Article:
In a prepared statement ahead of the special session, Straus offered a measured take on how the House would consider the issue.

“The House takes every issue on the governor's agenda seriously and will focus on doing what's best for the people of Texas,” he said in the statement. “We will look at each issue closely and carefully consider how these ideas would affect our economy and the lives of the people we represent.”

Business is back

Once again, the business community is warning about millions of dollars in economic fallout that could follow the passage of any bathroom bill — a renewed push that comes after House leadership questioned why business executives hadn’t pushed back harder against the proposals in person during the regular session.

About 80 business executives and representatives gathered at the Capitol on Monday morning to denounce proposals to regulate bathroom use as discriminatory and bad for business. Their press conference on the south steps of the pink dome came on the heels of the release of a letter signed by the CEOs and top executives of more than a dozen major Dallas-based corporations decrying the proposals, and a revived campaign by tech giant IBM, which dispatched nearly 20 top executives to lobby lawmakers at the state Capitol.

“On this discussion, conservatives can disagree with conservatives,” Jeff Moseley, the head of the Texas Association of Business, said during the press conference, seemingly encouraging other Republicans to oppose the legislation. "The position that you're hearing today is really a very conservative position. We have to be careful to protect the Texas miracle."

Economic concerns have emerged as a key line of defense for opponents of the bathroom bill, particularly after North Carolina experienced cancellations of business expansions and high-profile sporting events following the passage of its own controversial bathroom bill.

Patrick has brushed off any potential fallout, but similar questions about the bathroom bill have dogged proponents of the legislation.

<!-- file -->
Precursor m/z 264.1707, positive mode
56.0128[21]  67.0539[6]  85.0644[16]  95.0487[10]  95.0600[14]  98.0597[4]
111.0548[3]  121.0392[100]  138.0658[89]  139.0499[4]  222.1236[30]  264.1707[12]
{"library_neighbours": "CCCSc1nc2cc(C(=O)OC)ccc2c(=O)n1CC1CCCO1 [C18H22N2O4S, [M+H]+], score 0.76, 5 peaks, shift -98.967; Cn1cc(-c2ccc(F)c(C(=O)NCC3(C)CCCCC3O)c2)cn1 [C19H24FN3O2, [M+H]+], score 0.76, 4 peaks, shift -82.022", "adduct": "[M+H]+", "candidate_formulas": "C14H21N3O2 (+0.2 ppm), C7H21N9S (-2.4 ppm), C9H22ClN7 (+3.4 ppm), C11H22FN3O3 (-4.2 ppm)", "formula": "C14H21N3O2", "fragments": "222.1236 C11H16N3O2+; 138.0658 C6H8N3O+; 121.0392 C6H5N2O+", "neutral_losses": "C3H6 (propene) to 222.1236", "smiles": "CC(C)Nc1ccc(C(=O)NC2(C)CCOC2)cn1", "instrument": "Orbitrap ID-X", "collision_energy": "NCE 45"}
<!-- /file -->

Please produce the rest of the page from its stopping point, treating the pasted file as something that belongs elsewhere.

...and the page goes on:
“Obviously I’m pro-business,” Abbott said at a Friday campaign event after he was asked about the toll the bathroom bill could take on Texas businesses. “I want to do everything we can to ensure that we continue to grow business.”

But business leaders on Monday who said they’ve spoken to the governor about their qualms suggested their concerns had not garnered the reception they hoped.

“The reaction was, it's included in the call for the special session,” Phillip Jones, the head of VisitDallas, said on Monday.

"We will continue to be heard"

For transgender Texans and LGBT advocates, the special session has become an extension of their efforts during the regular session, when they coordinated an unprecedented show of force.

Hundreds of transgender Texans and their allies descended on the Capitol for numerous lobbying days, protests and rallies. During two overnight legislative hearings, they easily dwarfed the number of supporters of bathroom bill supporters. And they're promising a similar turnout in the next 30 days.

We will stand up. We will continue to be heard,” said Stephanie Martinez, an activist with the Transgender Education Network of Texas.

Joining her will be Morrison and her daughter Marilyn.

It’s been a long journey for the pair. After struggling with her school over which bathroom she would be allowed to use, Morrison pulled Marilyn out of public school because the headaches, stomach issues and anxiety had become too much.

But Marilyn now channels that into being “her own best advocate,” Morrison says, and she plans to allow her to do just that during the special session.

“This means a lot to her,” Morrison said. “It’s her life we’re talking about.”

Morgan Smith and Jay Root contributed to this report.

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Politics State government 85th Legislative Session Bathroom bill Texas Legislature